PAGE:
Don't be too conservative when allocating a 401(k)


September 27, 1992|By Cox News Service

Atlanta -- With savings rates down, the future of Social Security in question and traditional pension plans going the way of the eight-track tape, experts say there's a retirement crisis looming.

But, they add, more and more employees are gaining a viable option through employer-sponsored 401(k) plans, which have emerged as an important long-term savings and retirement vehicle.

Such plans, offered by nine out of 10 large and medium companies, will come under close scrutiny this fall as many employees decide how much to contribute to their plans for the coming year and how to allocate their investments.

Seventy-two percent of eligible employees participate in 401(k) plans. Many companies fully or partly match employee contribution.

"I'm approaching mine from the perspective that there will be no Social Security," said Mark Johnson, franchise service manager for Atlanta-based Holiday Inn Worldwide.

He is putting 6 percent of his salary into the company's 401(k) plan, and Holiday Inn matches his contribution dollar for dollar.

"Mine has been very beneficial," added Debbi Foshee, director of trade marketing for Holiday Inn. "I borrowed against mine for a house."

And she is having second thoughts about her conservative investment choices. "I'm trying to decide whether to take a more aggressive approach," she said.

How much and where you invest depends largely on your age, investment goals, years to retirement, tolerance for risk and financial situation.

The most common investment vehicles are stock, bond and money-market mutual funds and guaranteed investment contracts, which provide a specific rate of return for a certain length of time.

Every person is different, so every portfolio is going to be different.

"If you have very limited resources, you can't afford to take as much risk as a person who has more," said Caroline Churchill of the Vanguard Group.

Also, the farther away you are from retirement, the more aggressive you can be in your investments, since you have a longer time to offset market volatility.

If you're more than 10 years from retirement, focus on stocks and stock mutual funds, experts say.

If you're within 10 years of retirement, you might consider a more moderate approach, balancing stocks with income funds, which primarily invest in bonds and utilities, and money market funds.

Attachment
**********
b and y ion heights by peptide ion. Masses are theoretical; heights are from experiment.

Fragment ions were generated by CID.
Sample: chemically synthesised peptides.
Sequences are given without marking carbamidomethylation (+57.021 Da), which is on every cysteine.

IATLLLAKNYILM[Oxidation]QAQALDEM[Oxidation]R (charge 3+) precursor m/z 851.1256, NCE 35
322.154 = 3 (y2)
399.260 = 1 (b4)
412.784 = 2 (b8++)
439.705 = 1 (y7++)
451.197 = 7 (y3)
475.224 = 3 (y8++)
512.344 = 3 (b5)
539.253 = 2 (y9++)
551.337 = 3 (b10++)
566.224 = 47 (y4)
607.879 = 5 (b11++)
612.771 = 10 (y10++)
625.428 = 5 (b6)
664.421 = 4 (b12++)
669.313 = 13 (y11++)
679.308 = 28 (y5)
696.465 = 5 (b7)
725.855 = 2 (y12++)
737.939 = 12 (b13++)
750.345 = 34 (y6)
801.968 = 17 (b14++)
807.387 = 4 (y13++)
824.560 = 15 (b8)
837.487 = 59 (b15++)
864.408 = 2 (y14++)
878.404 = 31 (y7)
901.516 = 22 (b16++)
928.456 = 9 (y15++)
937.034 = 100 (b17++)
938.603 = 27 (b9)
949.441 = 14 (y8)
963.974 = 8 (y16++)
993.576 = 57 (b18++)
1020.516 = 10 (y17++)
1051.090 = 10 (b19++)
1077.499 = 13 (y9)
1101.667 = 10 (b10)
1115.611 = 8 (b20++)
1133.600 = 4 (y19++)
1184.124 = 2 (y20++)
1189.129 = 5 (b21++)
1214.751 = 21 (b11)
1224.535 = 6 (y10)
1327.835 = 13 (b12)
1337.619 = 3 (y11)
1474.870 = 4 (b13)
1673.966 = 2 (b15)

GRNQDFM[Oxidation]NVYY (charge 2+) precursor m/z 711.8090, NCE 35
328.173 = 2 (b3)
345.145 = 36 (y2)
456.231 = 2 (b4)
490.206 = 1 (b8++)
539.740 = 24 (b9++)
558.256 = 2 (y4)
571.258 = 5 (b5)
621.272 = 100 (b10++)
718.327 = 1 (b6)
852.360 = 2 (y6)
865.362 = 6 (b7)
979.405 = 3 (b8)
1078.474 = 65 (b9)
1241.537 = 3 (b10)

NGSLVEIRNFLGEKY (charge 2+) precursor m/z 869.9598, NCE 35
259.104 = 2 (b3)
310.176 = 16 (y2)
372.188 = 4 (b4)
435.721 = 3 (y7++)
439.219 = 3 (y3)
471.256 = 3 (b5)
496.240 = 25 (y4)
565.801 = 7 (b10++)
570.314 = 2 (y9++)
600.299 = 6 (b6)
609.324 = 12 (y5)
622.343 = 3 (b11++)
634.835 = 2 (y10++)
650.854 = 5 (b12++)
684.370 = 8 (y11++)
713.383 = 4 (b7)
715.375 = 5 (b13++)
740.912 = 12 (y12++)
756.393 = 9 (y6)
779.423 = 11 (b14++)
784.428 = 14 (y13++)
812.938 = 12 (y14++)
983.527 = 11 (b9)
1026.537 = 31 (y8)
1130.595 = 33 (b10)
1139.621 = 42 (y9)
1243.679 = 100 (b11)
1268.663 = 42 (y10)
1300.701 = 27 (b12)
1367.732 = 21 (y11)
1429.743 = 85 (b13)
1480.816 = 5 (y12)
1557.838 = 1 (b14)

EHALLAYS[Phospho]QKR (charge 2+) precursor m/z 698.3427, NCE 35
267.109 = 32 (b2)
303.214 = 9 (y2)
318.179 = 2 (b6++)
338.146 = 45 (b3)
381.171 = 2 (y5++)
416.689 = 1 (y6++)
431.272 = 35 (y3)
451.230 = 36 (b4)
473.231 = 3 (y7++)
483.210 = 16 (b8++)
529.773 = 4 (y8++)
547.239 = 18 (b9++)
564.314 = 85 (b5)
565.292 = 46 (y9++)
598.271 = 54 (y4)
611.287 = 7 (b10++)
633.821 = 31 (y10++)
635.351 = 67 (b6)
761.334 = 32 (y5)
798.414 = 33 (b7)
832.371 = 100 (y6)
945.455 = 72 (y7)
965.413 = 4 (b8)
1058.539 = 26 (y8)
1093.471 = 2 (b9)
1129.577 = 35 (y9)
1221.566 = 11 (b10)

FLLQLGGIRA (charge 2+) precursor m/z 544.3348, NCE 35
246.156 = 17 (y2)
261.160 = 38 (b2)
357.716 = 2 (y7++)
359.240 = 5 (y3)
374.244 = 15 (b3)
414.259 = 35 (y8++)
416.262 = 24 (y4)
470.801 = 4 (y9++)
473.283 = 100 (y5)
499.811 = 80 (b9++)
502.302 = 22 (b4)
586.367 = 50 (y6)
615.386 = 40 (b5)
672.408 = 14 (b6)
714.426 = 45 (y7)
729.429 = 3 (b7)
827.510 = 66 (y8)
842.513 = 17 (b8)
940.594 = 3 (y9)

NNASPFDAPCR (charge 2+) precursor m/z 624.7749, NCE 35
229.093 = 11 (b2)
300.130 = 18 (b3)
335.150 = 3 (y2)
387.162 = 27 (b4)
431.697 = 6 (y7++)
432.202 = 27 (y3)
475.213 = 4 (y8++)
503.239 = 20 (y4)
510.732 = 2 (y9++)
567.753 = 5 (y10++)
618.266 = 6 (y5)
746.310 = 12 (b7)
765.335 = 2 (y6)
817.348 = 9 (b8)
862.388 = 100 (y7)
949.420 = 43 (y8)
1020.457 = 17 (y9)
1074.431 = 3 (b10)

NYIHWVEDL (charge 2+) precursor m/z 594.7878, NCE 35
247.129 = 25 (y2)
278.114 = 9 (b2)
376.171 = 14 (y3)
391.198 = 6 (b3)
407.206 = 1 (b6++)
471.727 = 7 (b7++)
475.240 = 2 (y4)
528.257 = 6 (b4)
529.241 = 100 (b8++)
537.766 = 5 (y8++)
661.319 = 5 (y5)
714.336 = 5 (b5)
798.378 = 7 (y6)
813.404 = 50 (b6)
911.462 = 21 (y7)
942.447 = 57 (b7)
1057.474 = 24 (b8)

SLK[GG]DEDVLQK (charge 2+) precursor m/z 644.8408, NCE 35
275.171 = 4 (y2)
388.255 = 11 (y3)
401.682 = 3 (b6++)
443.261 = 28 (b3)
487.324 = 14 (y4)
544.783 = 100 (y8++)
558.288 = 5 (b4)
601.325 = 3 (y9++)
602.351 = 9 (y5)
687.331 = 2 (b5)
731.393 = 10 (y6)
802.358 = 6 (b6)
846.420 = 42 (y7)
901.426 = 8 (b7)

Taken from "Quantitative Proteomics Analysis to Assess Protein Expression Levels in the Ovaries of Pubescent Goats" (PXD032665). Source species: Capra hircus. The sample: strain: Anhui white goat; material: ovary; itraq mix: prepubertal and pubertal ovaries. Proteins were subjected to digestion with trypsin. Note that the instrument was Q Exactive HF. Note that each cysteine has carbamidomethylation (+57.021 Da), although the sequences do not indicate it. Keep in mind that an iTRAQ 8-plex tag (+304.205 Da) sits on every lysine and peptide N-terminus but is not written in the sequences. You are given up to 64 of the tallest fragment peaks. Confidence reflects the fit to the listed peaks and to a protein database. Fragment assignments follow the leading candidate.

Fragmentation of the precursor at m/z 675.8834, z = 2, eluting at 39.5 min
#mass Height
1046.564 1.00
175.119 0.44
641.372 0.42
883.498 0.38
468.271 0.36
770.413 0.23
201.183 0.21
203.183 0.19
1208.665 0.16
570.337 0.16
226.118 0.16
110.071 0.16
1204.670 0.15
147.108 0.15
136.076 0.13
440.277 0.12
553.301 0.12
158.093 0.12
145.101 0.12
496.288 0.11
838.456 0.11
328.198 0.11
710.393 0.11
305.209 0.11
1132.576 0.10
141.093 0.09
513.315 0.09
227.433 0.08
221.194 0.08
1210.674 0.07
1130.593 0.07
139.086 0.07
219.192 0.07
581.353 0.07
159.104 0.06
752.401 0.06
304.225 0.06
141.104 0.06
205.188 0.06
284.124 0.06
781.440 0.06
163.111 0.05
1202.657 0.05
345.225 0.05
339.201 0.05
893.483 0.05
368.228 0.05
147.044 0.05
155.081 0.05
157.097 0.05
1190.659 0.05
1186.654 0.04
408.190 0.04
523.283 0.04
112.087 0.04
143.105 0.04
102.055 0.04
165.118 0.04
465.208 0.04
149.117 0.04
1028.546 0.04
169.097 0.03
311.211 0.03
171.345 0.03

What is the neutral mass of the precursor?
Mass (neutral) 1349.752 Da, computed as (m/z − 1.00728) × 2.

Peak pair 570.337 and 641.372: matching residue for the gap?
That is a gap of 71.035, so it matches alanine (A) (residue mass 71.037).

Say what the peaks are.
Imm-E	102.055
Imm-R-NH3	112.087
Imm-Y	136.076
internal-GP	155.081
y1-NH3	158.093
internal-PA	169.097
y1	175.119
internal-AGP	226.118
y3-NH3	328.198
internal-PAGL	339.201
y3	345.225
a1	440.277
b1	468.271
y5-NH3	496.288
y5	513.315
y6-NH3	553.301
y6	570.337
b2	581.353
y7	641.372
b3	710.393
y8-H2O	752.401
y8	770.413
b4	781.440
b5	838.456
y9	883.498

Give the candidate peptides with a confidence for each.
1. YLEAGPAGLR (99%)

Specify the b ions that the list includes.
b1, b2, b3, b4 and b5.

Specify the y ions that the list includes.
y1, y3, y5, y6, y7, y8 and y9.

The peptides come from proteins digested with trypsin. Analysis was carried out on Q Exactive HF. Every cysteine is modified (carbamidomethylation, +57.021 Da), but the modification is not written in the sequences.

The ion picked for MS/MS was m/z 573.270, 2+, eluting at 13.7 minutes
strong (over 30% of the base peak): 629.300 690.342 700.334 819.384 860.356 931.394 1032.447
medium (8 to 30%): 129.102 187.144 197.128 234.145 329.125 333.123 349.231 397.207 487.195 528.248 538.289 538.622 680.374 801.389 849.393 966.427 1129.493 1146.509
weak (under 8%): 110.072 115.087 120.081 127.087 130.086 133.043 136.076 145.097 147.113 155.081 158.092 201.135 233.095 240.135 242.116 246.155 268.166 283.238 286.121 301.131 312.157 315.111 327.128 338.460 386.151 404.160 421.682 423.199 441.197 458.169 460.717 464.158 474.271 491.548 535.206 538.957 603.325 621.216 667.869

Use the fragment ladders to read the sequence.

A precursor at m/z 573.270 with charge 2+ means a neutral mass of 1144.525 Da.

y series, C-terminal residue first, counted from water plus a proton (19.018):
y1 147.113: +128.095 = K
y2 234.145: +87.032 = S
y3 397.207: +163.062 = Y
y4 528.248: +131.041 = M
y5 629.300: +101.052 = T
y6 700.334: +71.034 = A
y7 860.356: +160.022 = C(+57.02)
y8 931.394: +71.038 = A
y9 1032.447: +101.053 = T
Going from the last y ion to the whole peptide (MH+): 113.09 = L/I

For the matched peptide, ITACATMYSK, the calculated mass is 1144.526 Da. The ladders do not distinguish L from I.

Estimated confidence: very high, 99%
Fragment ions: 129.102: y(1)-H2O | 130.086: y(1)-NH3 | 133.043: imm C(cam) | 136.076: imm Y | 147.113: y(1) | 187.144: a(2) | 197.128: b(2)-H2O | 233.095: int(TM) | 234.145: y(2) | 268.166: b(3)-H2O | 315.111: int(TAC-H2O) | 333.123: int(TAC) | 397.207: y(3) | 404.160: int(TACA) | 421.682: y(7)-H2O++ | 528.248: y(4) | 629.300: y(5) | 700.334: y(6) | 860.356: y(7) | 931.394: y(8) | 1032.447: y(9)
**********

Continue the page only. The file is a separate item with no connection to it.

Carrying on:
You should always have some money in growth stocks, regardless of your age, experts say. Generally, 401(k) investors are much too conservative.

Workers, on average, put more than half of their 401(k) money in guaranteed investment contracts (GICs) because they are attracted by the offer of a fixed rate of return and wary of the stock market's volatility.

But that could be a costly mistake over the long run, since stocks historically have outpaced alternative investments.

"It's not that GICs are wrong," said Patrick Renn, a principal with Consolidated Planning Group in Atlanta, just that 401(k) savers need to look into higher-yielding growth funds to build a larger retirement nest egg.

"Right now, you're barely earning real return after inflation if you stay in short-term money market funds," he said.

One easy way to determine how much of your investment should be in growth stock funds is to take your age and subtract it from 100, Mr. Renn suggested. For example, if you're 50, you should consider investing 50 percent in growth funds and 50 percent in income funds.

"It's a simple rule," Mr. Renn said. "But it's a very good place to start."

A 401(k) allows you to reduce your tax bill. You deduct your annual contribution from your income and make the investment before calculating your taxes. You also earn dividends, interest or capital gains free from taxation until you start withdrawing money from your accounts.

Despite the obvious benefits, only 46 percent of Holiday Inn's 9,700 eligible U.S. employees participate, said Tammy Oakes-Hughes, manager of the savings and retirement program.

"If you're concerned with just making it from paycheck to paycheck, saving is not a priority," she said.

But even if you don't earn a lot of money, you should participate in a 401(k) plan.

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